What I didn't like about the story, was how the love triangle played out. It felt kind of weird to me. I don't want to give away the twists, so I can't talk about it too much, but what Naina felt and how Rohit comes to grips with it felt off. And Aman's request of Rohit near the end really felt weird. I kept wondering how Rohit could make that particular promise to Aman. Even though I don't know how I'd react in their situation, the characters seemed to take it all in stride, so it didn't take away too much from the film, but it still left me thinking about it for the last half of the film.

The three main actors, Shah Rukh Khan, Preity Zinta and Saif Ali Khan were perfect casting choices for their respective roles, even if Shah Rukh is starting to look somewhat old in the face. All three worked exceptionally well with each other and you could understand why they felt what they did towards each other. Shah Rukh, arguably the biggest star working today, always has a commanding screen presence, and his character was unlike any other I've seen him play, in that although he had his trademark crying scenes, most of the time he was a total goofball, which was a lot of fun to see. Preity Zinta, one of the top actresses in Bollywood, has totally come into her own the last couple of years. She looks fantastic and the transformation from angry to happy to sad can be seen within her eyes. She has that girl-next-door quality about her that most Indian actresses don't have, which makes her stand out from the pack. And Saif Ali Khan has both the guy-next-door thing going for him, as well as the stud-next-door factor that makes him so appealing.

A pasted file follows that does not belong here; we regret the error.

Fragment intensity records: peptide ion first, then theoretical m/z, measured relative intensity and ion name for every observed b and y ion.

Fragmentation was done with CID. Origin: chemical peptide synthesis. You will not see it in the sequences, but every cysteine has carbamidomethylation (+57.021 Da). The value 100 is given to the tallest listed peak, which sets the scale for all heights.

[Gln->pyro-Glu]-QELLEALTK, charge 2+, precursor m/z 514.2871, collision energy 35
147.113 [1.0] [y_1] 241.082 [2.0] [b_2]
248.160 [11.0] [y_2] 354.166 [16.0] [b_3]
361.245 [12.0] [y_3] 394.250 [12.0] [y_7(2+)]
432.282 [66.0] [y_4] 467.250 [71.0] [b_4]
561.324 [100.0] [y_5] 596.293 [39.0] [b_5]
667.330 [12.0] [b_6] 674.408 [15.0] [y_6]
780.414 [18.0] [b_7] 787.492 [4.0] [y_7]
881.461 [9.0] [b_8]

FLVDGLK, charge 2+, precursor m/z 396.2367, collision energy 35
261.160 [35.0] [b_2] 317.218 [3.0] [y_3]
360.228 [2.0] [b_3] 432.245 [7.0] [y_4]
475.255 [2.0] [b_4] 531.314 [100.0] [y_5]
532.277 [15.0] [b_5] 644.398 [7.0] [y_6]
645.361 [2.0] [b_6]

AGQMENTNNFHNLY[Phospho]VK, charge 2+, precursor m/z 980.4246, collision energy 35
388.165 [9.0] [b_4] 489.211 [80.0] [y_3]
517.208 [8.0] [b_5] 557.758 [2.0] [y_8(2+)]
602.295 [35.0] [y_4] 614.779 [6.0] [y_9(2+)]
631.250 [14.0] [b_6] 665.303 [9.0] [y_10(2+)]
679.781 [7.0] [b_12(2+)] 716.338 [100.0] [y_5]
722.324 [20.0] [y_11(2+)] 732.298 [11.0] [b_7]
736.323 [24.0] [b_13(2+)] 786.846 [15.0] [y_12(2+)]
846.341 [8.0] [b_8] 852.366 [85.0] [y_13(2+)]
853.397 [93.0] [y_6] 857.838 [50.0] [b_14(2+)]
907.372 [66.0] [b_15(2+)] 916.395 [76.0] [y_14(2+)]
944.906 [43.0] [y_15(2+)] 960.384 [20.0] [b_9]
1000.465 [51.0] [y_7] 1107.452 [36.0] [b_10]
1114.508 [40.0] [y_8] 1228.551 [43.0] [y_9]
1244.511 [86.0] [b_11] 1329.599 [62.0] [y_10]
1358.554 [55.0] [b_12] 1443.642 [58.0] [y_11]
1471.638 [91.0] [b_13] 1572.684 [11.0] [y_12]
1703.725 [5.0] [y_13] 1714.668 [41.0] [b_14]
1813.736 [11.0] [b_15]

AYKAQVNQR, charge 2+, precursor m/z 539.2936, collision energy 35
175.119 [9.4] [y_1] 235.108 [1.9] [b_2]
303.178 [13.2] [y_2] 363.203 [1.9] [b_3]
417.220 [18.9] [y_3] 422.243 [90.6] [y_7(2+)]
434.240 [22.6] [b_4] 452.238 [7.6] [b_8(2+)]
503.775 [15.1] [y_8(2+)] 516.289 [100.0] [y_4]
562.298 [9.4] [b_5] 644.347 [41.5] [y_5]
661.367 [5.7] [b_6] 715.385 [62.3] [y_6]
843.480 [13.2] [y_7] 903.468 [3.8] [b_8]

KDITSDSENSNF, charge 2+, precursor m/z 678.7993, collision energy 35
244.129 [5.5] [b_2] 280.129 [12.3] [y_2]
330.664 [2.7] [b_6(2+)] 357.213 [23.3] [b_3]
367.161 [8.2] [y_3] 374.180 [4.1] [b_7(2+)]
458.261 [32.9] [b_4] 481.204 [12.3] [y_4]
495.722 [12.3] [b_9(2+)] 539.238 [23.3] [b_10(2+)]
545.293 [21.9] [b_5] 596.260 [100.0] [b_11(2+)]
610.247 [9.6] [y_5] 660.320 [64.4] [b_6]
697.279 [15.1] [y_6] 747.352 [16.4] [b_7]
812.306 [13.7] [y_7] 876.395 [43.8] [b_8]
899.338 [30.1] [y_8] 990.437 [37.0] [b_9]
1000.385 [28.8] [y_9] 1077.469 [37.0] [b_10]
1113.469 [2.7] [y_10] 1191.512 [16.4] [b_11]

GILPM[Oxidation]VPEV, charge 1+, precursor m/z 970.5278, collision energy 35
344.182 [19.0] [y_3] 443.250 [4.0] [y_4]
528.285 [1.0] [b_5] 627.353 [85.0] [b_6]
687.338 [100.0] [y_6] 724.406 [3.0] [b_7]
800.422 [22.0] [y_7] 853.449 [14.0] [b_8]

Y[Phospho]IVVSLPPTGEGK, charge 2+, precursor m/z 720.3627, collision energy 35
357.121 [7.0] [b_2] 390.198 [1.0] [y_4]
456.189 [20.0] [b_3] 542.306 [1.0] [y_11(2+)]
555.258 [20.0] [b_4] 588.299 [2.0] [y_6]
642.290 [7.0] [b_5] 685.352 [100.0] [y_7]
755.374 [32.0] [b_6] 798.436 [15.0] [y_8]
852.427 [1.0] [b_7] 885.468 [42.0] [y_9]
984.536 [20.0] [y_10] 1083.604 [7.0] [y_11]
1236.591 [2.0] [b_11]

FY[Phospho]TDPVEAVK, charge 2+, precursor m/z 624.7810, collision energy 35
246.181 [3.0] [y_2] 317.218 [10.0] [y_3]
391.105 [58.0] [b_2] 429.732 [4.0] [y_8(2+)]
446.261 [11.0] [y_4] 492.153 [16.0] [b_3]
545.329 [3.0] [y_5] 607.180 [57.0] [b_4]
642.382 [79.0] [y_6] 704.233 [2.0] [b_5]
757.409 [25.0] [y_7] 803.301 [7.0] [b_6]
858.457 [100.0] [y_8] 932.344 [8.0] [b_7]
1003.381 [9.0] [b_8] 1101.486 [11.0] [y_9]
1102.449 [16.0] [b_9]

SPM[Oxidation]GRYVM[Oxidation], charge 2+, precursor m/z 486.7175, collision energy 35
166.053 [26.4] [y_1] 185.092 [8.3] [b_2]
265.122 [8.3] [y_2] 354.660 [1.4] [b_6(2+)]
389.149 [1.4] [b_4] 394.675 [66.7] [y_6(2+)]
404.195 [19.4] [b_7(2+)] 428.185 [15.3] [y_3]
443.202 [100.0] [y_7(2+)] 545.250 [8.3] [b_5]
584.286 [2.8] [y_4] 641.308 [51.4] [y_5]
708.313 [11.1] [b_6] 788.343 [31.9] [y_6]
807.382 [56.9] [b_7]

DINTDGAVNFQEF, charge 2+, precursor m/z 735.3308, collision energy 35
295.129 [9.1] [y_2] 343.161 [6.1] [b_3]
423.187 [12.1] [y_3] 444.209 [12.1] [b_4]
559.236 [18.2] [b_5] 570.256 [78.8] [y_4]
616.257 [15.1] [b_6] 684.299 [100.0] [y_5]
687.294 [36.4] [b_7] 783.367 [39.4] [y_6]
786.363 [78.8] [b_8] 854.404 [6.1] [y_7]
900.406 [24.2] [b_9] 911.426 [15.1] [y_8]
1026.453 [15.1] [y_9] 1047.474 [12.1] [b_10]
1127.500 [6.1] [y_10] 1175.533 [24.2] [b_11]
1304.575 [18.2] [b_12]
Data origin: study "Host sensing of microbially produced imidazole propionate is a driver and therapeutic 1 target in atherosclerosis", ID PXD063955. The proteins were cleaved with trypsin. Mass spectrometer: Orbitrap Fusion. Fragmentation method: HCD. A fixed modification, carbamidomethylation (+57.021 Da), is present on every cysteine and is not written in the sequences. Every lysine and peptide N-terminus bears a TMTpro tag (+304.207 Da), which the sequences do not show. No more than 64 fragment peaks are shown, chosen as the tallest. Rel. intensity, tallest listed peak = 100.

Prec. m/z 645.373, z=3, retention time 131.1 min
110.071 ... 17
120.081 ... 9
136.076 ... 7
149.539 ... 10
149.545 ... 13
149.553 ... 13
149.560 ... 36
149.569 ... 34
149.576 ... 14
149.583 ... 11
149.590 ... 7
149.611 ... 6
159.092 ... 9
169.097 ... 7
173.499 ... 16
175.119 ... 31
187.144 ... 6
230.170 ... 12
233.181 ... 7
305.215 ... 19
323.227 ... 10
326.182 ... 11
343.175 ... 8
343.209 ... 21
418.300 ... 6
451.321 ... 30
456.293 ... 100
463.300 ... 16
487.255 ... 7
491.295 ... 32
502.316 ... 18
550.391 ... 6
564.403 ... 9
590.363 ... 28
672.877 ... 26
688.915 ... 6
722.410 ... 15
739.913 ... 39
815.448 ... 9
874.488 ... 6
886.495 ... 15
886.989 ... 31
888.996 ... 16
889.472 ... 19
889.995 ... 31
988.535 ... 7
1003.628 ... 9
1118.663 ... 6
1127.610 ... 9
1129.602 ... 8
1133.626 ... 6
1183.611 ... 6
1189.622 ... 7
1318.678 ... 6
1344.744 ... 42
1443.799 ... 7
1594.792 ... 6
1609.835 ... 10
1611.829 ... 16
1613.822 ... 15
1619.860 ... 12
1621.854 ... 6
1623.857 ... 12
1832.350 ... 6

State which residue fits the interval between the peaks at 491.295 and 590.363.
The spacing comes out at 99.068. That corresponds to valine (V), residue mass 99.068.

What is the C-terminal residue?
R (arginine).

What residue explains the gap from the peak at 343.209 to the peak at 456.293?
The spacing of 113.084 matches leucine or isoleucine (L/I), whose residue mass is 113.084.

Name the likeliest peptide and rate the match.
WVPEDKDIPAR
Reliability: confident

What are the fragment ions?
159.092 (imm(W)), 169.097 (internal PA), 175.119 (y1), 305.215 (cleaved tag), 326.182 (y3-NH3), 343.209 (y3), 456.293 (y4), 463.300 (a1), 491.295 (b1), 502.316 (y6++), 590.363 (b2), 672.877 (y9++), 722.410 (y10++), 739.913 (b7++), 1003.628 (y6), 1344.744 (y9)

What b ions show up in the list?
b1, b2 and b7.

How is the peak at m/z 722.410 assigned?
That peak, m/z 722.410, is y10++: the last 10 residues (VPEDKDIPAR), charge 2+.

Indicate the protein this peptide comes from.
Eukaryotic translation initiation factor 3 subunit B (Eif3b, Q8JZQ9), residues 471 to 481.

The other really good thing about the movie is the music. It's not a Bollywood film without singing and dancing, and this movie does a really good job with the music. There's a Hindi rendition of 'Pretty Woman' that comes early in the film, complete with a block party dance sequence that sets the tone for the rest of the film. There's a track called "Its the Time to Disco" that although slightly cheesy, works well in the film. Both those tracks have a good Indian/American fusion essence that will make it more enticing for casual fans. But for the classic fan, there are still more serious, moving songs that I didn't hate, which is a pretty good sign.


So overall, I would highly recommend seeing Kal Ho Naa Ho if it's playing anywhere near you. It's very funny, has great performances, good music but still has the traditional Bollywood story lines. The running time is a bit long, and I found the first half of the film to be more entertaining than the second half, but in the end, it's definitely worth a watch, even if this would be your first Bollywood film.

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reviewed 11/26/03